Saturday, January 19, 2013

Fundraising Ideas for a Service Dog

Trained service dogs can make a world of difference for people living with disabilities. My service dog, Isaac, allows me to be more independent, more productive, have less pain, and simply experience a better quality of life.  

Unfortunately, trained service dogs are expensive. Service dogs require about 18 months of intensive training, which can cost up to $50,000 to provide. Most programs that provide people with service dogs rely on donations and volunteers to help keep the cost to recipients down, but people receiving service dogs usually have to pay part of the cost themselves. I had to raise $6,000 for my service dog.
If you’re trying to raise the funds for a service dog, here are some ideas that might help you. These are the things that worked for me.

Change Jars

You’ve seen these jars on counters in gas stations, stores, and restaurants. Customers can drop in some change when paying for their merchandise. Use some old jars, like the kind pickles and spaghetti sauce some in, or buy some canning jars for this purpose. Using a sharp knife, carefully punch a hole in the lid large enough for quarters and folded dollar bills to be easily inserted. Make labels for your jars, explaining what you’re collecting change for. Put a dollar bill and some change in the jar to get things started. Visit local businesses and ask the owner or manager for permission to leave a jar on their counter. Visit weekly to collect the money from the jars.

Contact Local Churches

Churches often assist members of the local community with financial needs and you don’t have to be a member of a church in order for them to assist you. Of course, if you do attend church, that’s a good place to start, as are churches attended by family members or friends. Contact the pastor of the church by phone or letter, explain why you need a trained service dog, and ask if the church’s deacons’ fund can assist you. I received donations from churches ranging from $300 to $1,000. Be prepared to provide additional information if requested, such as a letter from your doctor verifying that you are in fact disabled and in need of a service dog or a letter from the program that will be providing your service dog verifying the cost.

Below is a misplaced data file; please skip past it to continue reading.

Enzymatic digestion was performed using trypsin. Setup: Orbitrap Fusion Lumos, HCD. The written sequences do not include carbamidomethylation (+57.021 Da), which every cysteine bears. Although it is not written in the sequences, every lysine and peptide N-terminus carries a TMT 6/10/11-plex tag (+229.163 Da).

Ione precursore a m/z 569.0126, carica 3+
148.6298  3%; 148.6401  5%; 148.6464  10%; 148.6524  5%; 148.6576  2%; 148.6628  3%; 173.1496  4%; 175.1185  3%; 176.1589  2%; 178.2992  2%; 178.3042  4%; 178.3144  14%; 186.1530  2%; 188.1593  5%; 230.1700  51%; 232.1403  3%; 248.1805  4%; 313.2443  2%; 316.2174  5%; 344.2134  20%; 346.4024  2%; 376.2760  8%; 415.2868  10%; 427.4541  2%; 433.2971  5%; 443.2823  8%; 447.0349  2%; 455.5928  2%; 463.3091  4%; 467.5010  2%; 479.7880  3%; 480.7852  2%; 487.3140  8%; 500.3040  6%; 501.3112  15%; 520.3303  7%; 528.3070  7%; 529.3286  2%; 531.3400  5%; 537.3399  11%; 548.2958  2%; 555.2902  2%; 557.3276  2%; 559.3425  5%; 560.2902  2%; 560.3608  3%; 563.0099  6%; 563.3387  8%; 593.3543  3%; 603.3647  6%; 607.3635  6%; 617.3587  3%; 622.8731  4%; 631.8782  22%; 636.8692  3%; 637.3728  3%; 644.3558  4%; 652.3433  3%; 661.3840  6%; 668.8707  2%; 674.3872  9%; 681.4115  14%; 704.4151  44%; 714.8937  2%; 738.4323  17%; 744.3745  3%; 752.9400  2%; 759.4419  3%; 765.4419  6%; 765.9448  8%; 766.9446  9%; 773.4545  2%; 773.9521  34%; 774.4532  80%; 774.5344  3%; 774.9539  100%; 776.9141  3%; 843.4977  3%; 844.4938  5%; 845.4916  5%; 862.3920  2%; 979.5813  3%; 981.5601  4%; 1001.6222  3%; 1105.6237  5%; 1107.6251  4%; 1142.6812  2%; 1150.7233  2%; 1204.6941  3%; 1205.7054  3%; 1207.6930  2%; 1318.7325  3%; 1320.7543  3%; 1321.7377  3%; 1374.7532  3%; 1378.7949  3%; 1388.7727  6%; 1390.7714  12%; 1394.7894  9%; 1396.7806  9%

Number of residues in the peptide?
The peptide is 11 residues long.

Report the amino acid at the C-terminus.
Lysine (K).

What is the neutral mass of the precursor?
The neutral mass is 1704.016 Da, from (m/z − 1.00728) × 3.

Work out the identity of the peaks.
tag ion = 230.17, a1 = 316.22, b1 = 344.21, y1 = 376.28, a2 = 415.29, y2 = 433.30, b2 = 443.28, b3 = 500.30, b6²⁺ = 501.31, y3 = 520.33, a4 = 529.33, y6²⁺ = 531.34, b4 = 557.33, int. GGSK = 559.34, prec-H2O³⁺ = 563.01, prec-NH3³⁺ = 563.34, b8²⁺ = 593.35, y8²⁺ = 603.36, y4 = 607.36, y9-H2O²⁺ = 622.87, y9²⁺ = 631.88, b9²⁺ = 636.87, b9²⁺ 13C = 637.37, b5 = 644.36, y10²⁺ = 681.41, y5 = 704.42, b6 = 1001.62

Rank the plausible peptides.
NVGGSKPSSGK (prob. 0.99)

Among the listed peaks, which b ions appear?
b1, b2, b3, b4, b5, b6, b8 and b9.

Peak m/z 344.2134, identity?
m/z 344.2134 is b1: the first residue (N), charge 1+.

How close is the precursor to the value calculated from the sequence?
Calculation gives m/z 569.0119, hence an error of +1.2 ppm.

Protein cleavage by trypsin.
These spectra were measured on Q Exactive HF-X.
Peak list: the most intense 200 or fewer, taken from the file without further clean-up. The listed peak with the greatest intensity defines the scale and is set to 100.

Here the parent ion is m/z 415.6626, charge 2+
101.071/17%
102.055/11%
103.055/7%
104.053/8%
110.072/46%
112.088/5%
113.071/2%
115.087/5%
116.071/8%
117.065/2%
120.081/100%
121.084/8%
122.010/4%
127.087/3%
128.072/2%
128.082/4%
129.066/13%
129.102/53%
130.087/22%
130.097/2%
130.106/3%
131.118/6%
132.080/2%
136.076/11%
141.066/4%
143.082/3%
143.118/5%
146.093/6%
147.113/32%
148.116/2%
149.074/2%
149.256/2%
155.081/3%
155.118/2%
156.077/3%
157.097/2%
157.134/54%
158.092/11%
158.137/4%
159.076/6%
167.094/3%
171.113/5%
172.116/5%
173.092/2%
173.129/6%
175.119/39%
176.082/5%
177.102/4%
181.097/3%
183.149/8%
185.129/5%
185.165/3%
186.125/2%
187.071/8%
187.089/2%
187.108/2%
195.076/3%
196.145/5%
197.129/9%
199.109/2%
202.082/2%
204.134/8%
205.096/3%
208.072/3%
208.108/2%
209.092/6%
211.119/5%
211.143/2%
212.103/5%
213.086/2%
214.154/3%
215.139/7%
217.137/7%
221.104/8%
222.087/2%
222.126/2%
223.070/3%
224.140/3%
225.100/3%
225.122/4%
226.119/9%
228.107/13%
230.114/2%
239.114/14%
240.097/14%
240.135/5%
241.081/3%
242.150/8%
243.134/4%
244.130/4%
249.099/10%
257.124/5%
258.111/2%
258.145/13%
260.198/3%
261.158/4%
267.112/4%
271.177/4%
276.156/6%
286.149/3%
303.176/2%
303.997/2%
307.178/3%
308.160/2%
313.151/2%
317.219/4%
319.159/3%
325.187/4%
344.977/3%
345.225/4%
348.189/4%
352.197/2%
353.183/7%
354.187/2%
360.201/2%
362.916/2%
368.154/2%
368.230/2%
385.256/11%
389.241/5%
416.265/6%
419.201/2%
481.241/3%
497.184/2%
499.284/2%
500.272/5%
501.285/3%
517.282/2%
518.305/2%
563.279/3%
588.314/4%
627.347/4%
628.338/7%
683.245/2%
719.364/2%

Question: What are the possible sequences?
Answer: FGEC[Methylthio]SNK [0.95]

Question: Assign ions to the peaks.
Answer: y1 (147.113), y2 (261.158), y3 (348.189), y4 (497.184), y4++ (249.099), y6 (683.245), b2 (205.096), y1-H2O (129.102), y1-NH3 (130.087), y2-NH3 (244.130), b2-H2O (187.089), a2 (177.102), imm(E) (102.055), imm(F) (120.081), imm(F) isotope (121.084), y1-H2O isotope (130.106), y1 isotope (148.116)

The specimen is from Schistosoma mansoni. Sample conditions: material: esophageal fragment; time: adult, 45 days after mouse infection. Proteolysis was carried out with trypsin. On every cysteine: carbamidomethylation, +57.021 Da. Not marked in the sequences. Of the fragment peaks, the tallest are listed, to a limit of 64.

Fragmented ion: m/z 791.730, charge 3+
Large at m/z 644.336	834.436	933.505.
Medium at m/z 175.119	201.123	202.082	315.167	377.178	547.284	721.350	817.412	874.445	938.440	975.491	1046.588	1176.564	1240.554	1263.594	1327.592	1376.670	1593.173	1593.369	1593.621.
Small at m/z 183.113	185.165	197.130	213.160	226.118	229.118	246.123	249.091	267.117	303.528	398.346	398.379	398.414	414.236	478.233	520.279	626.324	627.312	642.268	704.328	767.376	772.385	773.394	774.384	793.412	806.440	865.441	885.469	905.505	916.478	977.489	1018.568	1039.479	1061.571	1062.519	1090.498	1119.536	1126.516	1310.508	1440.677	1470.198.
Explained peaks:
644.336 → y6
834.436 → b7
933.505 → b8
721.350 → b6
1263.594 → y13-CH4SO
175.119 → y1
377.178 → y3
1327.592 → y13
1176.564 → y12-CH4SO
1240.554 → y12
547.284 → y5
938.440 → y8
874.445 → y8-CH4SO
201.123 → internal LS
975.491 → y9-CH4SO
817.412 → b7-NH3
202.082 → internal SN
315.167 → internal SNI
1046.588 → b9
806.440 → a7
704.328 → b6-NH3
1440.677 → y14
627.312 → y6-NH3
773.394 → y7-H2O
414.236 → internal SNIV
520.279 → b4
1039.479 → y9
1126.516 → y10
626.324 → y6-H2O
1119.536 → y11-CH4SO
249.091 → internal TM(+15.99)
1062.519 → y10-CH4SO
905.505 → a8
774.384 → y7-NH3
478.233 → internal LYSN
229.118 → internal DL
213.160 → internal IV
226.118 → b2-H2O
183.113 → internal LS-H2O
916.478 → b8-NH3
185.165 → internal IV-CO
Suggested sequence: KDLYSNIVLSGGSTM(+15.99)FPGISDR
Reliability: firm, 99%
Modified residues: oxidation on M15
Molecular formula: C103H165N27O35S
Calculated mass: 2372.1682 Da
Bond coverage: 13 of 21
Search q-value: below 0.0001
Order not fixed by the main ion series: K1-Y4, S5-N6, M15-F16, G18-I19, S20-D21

Contact Local Businesses

Local businesses sometimes donate money to good causes, as well. Try to get the name of the owner of the business and address any requests for donations to him or her directly. I had less success getting donations from businesses than from churches, but one local veterinary practice did offer me free lifetime veterinary care for my service dog.

Hold a Raffle

Sometimes businesses would prefer to donate merchandise or services rather than cash. If they’ll donate a bike or a gift certificate for a day at the spa or whatever else they have to offer, you can sell raffle tickets for a dollar or two and raise money that way.

Hold a Yard Sale

Sometimes people also prefer to donate things rather than money. Almost everyone has old clothes, books, toys, or other items around the house, things they’ve been meaning to donate to Goodwill or sell at a yard sale that they never get around to having. Ask them to donate items and hold a yard sale, making sure to advertise the fact that all proceeds will be used to fund your trained service dog. You can also sell raffle tickets at your yard sale, if you’ve received donations of goods or services from local businesses.

Social Networking

If you have a Facebook account, post frequently there about your fundraising efforts. If you don’t have a Facebook account, it’s worth setting one up for this purpose. Consider writing a blog, as well, about your efforts to raise the funds for a service dog and how you expect your dog to help you. Post pictures of yourself with your service dog on your blog and on Facebook, if you can; the first time I posted pictures of my service dog Isaac, I received numerous donations. Pictures allow people to put a face to the story; they make the need seem more real.  If you’re just starting the process of getting a service dog, you may not have any pictures, but once a dog has been selected for you, you should be able to get some pictures.

Fundraising Websites

Post about your fundraising needs on websites like Go FundMe and WishUpon a HeroEmail links to your friends and acquaintances. Post links to these sites on Facebook and on your blog, if you have one, and put links to your blog on any fundraising sites you post on.